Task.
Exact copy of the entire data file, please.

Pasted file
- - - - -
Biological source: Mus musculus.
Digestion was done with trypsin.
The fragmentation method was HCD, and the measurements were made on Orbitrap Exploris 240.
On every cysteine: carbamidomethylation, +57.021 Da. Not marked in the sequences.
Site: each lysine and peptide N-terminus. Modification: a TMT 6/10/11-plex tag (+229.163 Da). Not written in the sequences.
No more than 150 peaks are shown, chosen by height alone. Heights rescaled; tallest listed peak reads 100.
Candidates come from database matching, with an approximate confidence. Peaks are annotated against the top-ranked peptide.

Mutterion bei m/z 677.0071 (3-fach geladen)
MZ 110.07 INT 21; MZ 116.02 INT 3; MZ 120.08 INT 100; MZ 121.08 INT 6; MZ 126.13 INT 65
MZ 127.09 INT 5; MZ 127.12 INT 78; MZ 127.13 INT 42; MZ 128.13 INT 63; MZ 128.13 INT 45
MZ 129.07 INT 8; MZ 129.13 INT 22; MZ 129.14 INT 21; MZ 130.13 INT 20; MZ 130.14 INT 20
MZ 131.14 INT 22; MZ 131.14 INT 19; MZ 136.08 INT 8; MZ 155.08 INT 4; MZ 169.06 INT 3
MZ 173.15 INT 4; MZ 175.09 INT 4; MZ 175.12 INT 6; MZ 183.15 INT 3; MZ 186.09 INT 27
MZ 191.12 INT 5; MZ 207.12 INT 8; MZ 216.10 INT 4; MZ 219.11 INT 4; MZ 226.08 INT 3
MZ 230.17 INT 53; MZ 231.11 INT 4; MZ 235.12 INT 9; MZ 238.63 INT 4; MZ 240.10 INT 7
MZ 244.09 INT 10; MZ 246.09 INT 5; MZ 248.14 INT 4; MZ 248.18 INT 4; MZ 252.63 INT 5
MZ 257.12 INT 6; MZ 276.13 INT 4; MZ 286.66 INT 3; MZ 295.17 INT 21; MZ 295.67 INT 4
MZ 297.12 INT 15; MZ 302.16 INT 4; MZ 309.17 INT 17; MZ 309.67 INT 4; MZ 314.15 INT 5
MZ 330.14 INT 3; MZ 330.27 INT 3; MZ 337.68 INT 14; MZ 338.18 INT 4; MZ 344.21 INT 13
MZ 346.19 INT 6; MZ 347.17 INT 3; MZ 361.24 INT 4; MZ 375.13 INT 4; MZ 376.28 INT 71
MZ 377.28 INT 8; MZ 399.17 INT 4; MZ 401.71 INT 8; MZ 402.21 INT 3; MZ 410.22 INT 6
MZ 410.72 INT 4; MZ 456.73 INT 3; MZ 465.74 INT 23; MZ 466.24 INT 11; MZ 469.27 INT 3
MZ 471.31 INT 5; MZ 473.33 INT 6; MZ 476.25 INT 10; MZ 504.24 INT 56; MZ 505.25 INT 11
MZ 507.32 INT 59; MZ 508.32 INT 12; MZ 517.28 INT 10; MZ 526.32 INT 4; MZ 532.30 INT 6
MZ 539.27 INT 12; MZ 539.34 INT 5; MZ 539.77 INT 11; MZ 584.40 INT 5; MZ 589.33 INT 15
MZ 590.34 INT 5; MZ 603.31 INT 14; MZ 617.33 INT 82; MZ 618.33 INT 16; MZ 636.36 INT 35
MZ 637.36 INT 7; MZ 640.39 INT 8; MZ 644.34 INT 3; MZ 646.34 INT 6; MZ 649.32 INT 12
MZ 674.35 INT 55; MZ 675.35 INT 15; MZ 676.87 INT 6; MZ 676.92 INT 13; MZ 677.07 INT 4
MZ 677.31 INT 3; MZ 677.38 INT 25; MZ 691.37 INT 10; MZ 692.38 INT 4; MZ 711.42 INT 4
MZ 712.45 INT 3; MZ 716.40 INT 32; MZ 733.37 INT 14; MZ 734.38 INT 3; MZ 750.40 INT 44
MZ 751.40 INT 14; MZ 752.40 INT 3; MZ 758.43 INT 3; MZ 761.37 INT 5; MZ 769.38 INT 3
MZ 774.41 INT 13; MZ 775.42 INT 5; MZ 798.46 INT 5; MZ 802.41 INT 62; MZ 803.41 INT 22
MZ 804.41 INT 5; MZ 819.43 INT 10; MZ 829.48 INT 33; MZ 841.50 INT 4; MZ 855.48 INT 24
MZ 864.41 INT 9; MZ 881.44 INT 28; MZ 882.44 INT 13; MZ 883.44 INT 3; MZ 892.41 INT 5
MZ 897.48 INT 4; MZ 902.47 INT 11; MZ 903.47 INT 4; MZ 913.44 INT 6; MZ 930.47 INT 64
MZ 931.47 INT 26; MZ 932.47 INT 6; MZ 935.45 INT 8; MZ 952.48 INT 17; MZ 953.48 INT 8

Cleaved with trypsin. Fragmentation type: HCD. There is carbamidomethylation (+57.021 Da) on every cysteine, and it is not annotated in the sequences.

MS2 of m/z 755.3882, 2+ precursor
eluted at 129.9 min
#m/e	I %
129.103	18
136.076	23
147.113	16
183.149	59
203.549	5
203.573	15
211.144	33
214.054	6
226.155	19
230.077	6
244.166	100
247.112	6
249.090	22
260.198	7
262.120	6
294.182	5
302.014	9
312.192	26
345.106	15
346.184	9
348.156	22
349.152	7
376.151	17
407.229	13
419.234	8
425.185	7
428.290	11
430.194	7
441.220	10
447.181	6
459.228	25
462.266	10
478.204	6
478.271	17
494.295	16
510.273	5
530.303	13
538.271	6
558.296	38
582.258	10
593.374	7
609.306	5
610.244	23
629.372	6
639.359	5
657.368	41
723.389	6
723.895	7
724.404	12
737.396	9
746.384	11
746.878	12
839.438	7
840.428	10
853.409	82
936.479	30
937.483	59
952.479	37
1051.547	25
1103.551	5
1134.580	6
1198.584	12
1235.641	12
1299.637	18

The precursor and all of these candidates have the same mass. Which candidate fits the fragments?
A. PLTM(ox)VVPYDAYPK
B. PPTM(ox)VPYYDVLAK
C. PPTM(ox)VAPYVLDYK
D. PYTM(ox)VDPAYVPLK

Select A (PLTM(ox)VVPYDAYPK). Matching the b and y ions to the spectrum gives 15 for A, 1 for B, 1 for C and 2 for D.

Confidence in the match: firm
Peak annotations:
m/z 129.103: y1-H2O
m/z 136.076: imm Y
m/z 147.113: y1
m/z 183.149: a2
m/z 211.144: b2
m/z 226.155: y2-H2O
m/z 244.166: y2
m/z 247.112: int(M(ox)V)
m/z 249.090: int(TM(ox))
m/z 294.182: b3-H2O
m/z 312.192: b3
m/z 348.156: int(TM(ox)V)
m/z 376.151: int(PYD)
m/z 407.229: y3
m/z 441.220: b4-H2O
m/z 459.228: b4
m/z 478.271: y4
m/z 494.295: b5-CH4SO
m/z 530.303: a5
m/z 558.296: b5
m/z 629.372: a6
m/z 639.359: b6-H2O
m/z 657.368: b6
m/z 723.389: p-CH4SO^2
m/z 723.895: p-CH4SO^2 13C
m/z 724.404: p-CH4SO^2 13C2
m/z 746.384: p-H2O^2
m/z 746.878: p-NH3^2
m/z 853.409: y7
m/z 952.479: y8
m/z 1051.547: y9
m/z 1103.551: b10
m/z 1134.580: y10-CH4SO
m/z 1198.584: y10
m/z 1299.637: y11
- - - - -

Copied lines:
Biological source: Mus musculus.
Digestion was done with trypsin.
The fragmentation method was HCD, and the measurements were made on Orbitrap Exploris 240.
On every cysteine: carbamidomethylation, +57.021 Da. Not marked in the sequences.
Site: each lysine and peptide N-terminus. Modification: a TMT 6/10/11-plex tag (+229.163 Da). Not written in the sequences.
No more than 150 peaks are shown, chosen by height alone. Heights rescaled; tallest listed peak reads 100.
Candidates come from database matching, with an approximate confidence. Peaks are annotated against the top-ranked peptide.

Mutterion bei m/z 677.0071 (3-fach geladen)
MZ 110.07 INT 21; MZ 116.02 INT 3; MZ 120.08 INT 100; MZ 121.08 INT 6; MZ 126.13 INT 65
MZ 127.09 INT 5; MZ 127.12 INT 78; MZ 127.13 INT 42; MZ 128.13 INT 63; MZ 128.13 INT 45
MZ 129.07 INT 8; MZ 129.13 INT 22; MZ 129.14 INT 21; MZ 130.13 INT 20; MZ 130.14 INT 20
MZ 131.14 INT 22; MZ 131.14 INT 19; MZ 136.08 INT 8; MZ 155.08 INT 4; MZ 169.06 INT 3
MZ 173.15 INT 4; MZ 175.09 INT 4; MZ 175.12 INT 6; MZ 183.15 INT 3; MZ 186.09 INT 27
MZ 191.12 INT 5; MZ 207.12 INT 8; MZ 216.10 INT 4; MZ 219.11 INT 4; MZ 226.08 INT 3
MZ 230.17 INT 53; MZ 231.11 INT 4; MZ 235.12 INT 9; MZ 238.63 INT 4; MZ 240.10 INT 7
MZ 244.09 INT 10; MZ 246.09 INT 5; MZ 248.14 INT 4; MZ 248.18 INT 4; MZ 252.63 INT 5
MZ 257.12 INT 6; MZ 276.13 INT 4; MZ 286.66 INT 3; MZ 295.17 INT 21; MZ 295.67 INT 4
MZ 297.12 INT 15; MZ 302.16 INT 4; MZ 309.17 INT 17; MZ 309.67 INT 4; MZ 314.15 INT 5
MZ 330.14 INT 3; MZ 330.27 INT 3; MZ 337.68 INT 14; MZ 338.18 INT 4; MZ 344.21 INT 13
MZ 346.19 INT 6; MZ 347.17 INT 3; MZ 361.24 INT 4; MZ 375.13 INT 4; MZ 376.28 INT 71
MZ 377.28 INT 8; MZ 399.17 INT 4; MZ 401.71 INT 8; MZ 402.21 INT 3; MZ 410.22 INT 6
MZ 410.72 INT 4; MZ 456.73 INT 3; MZ 465.74 INT 23; MZ 466.24 INT 11; MZ 469.27 INT 3
MZ 471.31 INT 5; MZ 473.33 INT 6; MZ 476.25 INT 10; MZ 504.24 INT 56; MZ 505.25 INT 11
MZ 507.32 INT 59; MZ 508.32 INT 12; MZ 517.28 INT 10; MZ 526.32 INT 4; MZ 532.30 INT 6
MZ 539.27 INT 12; MZ 539.34 INT 5; MZ 539.77 INT 11; MZ 584.40 INT 5; MZ 589.33 INT 15
MZ 590.34 INT 5; MZ 603.31 INT 14; MZ 617.33 INT 82; MZ 618.33 INT 16; MZ 636.36 INT 35
MZ 637.36 INT 7; MZ 640.39 INT 8; MZ 644.34 INT 3; MZ 646.34 INT 6; MZ 649.32 INT 12
MZ 674.35 INT 55; MZ 675.35 INT 15; MZ 676.87 INT 6; MZ 676.92 INT 13; MZ 677.07 INT 4
MZ 677.31 INT 3; MZ 677.38 INT 25; MZ 691.37 INT 10; MZ 692.38 INT 4; MZ 711.42 INT 4
MZ 712.45 INT 3; MZ 716.40 INT 32; MZ 733.37 INT 14; MZ 734.38 INT 3; MZ 750.40 INT 44
MZ 751.40 INT 14; MZ 752.40 INT 3; MZ 758.43 INT 3; MZ 761.37 INT 5; MZ 769.38 INT 3
MZ 774.41 INT 13; MZ 775.42 INT 5; MZ 798.46 INT 5; MZ 802.41 INT 62; MZ 803.41 INT 22
MZ 804.41 INT 5; MZ 819.43 INT 10; MZ 829.48 INT 33; MZ 841.50 INT 4; MZ 855.48 INT 24
MZ 864.41 INT 9; MZ 881.44 INT 28; MZ 882.44 INT 13; MZ 883.44 INT 3; MZ 892.41 INT 5
MZ 897.48 INT 4; MZ 902.47 INT 11; MZ 903.47 INT 4; MZ 913.44 INT 6; MZ 930.47 INT 64
MZ 931.47 INT 26; MZ 932.47 INT 6; MZ 935.45 INT 8; MZ 952.48 INT 17; MZ 953.48 INT 8

Cleaved with trypsin. Fragmentation type: HCD. There is carbamidomethylation (+57.021 Da) on every cysteine, and it is not annotated in the sequences.

MS2 of m/z 755.3882, 2+ precursor
eluted at 129.9 min
#m/e	I %
129.103	18
136.076	23
147.113	16
183.149	59
203.549	5
203.573	15
211.144	33
214.054	6
226.155	19
230.077	6
244.166	100
247.112	6
249.090	22
260.198	7
262.120	6
294.182	5
302.014	9
312.192	26
345.106	15
346.184	9
348.156	22
349.152	7
376.151	17
407.229	13
419.234	8
425.185	7
428.290	11
430.194	7
441.220	10
447.181	6
459.228	25
462.266	10
478.204	6
478.271	17
494.295	16
510.273	5
530.303	13
538.271	6
558.296	38
582.258	10
593.374	7
609.306	5
610.244	23
629.372	6
639.359	5
657.368	41
723.389	6
723.895	7
724.404	12
737.396	9
746.384	11
746.878	12
839.438	7
840.428	10
853.409	82
936.479	30
937.483	59
952.479	37
1051.547	25
1103.551	5
1134.580	6
1198.584	12
1235.641	12
1299.637	18

The precursor and all of these candidates have the same mass. Which candidate fits the fragments?
A. PLTM(ox)VVPYDAYPK
B. PPTM(ox)VPYYDVLAK
C. PPTM(ox)VAPYVLDYK
D. PYTM(ox)VDPAYVPLK

Select A (PLTM(ox)VVPYDAYPK). Matching the b and y ions to the spectrum gives 15 for A, 1 for B, 1 for C and 2 for D.

Confidence in the match: firm
Peak annotations:
m/z 129.103: y1-H2O
m/z 136.076: imm Y
m/z 147.113: y1
m/z 183.149: a2
m/z 211.144: b2
m/z 226.155: y2-H2O
m/z 244.166: y2
m/z 247.112: int(M(ox)V)
m/z 249.090: int(TM(ox))
m/z 294.182: b3-H2O
m/z 312.192: b3
m/z 348.156: int(TM(ox)V)
m/z 376.151: int(PYD)
m/z 407.229: y3
m/z 441.220: b4-H2O
m/z 459.228: b4
m/z 478.271: y4
m/z 494.295: b5-CH4SO
m/z 530.303: a5
m/z 558.296: b5
m/z 629.372: a6
m/z 639.359: b6-H2O
m/z 657.368: b6
m/z 723.389: p-CH4SO^2
m/z 723.895: p-CH4SO^2 13C
m/z 724.404: p-CH4SO^2 13C2
m/z 746.384: p-H2O^2
m/z 746.878: p-NH3^2
m/z 853.409: y7
m/z 952.479: y8
m/z 1051.547: y9
m/z 1103.551: b10
m/z 1134.580: y10-CH4SO
m/z 1198.584: y10
m/z 1299.637: y11